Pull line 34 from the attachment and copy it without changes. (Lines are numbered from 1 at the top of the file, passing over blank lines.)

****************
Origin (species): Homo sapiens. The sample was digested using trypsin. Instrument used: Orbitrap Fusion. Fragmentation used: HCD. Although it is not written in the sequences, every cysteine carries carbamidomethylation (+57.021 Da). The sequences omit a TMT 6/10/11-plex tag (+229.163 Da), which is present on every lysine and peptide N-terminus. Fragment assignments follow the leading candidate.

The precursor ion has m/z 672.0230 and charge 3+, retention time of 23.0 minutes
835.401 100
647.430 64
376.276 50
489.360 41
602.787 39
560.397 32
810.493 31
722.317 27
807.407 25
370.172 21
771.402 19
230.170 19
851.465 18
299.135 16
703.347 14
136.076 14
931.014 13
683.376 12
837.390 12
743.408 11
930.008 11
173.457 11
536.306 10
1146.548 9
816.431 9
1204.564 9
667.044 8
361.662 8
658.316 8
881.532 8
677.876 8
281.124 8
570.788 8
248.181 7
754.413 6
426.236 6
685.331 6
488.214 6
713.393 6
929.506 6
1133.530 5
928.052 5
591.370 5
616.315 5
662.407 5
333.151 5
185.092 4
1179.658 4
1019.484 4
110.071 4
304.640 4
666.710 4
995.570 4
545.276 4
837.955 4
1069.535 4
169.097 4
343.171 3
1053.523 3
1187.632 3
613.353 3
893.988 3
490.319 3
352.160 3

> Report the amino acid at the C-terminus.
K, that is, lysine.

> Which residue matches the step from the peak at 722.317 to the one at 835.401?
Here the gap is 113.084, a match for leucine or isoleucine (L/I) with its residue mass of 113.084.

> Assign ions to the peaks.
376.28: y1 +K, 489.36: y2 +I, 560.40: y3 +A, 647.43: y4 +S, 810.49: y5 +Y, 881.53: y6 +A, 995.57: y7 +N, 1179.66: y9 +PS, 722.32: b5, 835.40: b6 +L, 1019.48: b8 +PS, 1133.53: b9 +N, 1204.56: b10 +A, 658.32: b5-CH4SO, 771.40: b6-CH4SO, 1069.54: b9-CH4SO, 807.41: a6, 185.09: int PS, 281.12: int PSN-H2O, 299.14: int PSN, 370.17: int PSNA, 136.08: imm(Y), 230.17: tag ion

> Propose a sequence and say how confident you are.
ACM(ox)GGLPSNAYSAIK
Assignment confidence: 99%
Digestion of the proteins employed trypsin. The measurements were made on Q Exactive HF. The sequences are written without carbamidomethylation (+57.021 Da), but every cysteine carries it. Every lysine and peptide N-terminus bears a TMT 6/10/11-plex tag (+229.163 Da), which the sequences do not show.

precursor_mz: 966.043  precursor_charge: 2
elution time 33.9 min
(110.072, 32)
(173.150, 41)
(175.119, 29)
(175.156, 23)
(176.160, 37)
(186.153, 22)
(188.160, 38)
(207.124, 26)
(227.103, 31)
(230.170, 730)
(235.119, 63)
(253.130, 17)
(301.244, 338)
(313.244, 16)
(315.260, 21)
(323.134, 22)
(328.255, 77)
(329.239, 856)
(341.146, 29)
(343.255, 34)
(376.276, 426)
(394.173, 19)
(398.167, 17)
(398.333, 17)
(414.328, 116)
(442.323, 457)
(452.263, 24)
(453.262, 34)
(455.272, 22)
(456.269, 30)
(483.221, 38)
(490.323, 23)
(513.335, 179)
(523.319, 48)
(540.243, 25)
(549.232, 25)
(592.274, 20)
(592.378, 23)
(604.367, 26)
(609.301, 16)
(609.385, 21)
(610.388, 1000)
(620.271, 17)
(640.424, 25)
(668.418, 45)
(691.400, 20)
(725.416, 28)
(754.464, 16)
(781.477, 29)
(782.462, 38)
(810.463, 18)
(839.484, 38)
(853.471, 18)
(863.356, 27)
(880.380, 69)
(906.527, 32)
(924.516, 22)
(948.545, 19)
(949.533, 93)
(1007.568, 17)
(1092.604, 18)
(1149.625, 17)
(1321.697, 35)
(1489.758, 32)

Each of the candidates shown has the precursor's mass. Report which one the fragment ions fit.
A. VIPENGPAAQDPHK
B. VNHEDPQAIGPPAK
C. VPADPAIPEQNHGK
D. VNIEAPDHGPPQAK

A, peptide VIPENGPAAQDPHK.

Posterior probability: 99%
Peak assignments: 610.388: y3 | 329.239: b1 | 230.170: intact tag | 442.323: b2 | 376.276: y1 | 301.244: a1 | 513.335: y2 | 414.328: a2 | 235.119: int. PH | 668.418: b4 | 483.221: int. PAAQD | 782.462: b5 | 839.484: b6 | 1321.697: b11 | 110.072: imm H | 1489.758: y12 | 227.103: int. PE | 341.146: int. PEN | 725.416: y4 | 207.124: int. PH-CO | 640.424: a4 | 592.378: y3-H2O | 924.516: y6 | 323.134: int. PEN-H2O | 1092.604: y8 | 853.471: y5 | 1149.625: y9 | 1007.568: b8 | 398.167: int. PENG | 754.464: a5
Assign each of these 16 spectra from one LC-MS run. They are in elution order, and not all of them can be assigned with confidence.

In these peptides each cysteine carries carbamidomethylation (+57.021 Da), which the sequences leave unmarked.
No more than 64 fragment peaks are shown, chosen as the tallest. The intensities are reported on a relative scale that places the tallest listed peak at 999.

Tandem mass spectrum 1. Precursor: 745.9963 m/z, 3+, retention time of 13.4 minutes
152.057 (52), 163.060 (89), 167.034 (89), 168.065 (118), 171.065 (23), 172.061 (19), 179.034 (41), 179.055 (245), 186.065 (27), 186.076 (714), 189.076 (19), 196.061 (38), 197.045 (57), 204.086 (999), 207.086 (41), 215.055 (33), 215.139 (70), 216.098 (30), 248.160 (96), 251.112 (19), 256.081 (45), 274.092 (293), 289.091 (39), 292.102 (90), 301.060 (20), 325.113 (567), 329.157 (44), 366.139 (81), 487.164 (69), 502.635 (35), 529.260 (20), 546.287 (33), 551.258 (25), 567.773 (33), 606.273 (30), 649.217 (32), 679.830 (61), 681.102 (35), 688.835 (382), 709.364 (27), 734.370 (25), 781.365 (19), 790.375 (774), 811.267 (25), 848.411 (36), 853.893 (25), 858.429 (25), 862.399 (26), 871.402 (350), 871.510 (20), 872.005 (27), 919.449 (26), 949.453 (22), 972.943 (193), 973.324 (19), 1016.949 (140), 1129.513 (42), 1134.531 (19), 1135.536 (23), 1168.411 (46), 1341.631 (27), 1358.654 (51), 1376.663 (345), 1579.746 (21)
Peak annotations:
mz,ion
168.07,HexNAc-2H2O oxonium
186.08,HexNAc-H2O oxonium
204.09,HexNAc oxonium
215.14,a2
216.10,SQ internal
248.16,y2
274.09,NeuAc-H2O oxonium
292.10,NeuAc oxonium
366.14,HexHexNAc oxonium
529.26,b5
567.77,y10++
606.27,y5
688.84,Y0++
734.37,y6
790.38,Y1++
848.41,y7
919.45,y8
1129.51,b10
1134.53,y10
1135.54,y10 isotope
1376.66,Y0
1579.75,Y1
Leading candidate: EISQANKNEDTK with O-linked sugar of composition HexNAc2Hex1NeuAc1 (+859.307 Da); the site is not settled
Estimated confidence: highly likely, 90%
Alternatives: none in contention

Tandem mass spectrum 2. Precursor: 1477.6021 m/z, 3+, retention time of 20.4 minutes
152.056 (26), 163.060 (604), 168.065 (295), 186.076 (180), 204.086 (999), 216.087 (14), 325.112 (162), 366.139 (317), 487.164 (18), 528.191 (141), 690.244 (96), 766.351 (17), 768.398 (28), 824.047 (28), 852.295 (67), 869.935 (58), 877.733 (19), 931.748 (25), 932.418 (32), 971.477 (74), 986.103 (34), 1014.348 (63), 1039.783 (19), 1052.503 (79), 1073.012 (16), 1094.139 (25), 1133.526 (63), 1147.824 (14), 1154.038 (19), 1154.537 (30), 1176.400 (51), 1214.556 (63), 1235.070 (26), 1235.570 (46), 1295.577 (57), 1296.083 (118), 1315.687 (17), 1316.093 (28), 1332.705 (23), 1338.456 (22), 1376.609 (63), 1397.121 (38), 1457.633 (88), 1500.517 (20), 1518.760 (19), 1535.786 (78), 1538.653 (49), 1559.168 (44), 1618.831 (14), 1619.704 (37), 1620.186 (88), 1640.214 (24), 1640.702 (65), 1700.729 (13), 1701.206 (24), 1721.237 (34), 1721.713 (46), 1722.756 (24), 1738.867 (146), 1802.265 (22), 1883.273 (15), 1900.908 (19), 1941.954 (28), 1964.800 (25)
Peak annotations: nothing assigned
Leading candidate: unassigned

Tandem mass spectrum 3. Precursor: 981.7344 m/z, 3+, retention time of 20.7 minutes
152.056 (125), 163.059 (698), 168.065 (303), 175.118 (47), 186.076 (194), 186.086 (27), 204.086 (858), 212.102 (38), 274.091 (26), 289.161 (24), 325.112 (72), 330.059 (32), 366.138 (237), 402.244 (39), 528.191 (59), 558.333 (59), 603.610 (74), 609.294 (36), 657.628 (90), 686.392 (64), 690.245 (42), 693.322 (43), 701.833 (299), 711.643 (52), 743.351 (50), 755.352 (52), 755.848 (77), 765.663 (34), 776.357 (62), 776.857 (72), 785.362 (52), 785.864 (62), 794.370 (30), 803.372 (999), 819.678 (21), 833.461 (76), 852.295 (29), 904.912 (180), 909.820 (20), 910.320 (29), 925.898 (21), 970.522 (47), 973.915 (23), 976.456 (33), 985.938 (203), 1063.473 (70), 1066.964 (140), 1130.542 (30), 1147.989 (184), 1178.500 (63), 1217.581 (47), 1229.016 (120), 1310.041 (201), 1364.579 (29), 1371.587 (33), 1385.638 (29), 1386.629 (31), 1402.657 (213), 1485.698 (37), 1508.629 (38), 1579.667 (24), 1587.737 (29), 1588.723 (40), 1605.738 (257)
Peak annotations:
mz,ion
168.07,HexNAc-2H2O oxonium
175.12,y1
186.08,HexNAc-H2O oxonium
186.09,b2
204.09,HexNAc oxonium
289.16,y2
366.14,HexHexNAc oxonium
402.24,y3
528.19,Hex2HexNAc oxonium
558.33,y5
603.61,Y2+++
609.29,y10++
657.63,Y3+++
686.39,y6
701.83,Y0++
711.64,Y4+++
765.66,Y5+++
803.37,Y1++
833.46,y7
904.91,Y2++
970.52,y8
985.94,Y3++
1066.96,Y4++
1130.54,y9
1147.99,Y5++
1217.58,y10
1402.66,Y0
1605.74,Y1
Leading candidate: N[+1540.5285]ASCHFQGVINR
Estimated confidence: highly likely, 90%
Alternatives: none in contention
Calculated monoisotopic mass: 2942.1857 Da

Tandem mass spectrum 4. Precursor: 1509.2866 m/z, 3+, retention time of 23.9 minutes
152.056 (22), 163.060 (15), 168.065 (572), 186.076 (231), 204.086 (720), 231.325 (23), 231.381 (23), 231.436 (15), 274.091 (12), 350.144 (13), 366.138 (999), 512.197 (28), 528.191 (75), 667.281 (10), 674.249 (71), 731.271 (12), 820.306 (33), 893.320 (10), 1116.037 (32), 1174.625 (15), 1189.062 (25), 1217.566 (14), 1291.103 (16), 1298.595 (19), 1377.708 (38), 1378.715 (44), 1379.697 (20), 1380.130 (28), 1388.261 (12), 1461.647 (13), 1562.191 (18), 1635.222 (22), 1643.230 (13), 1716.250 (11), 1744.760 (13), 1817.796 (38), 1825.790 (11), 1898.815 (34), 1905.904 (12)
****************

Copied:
281.124 8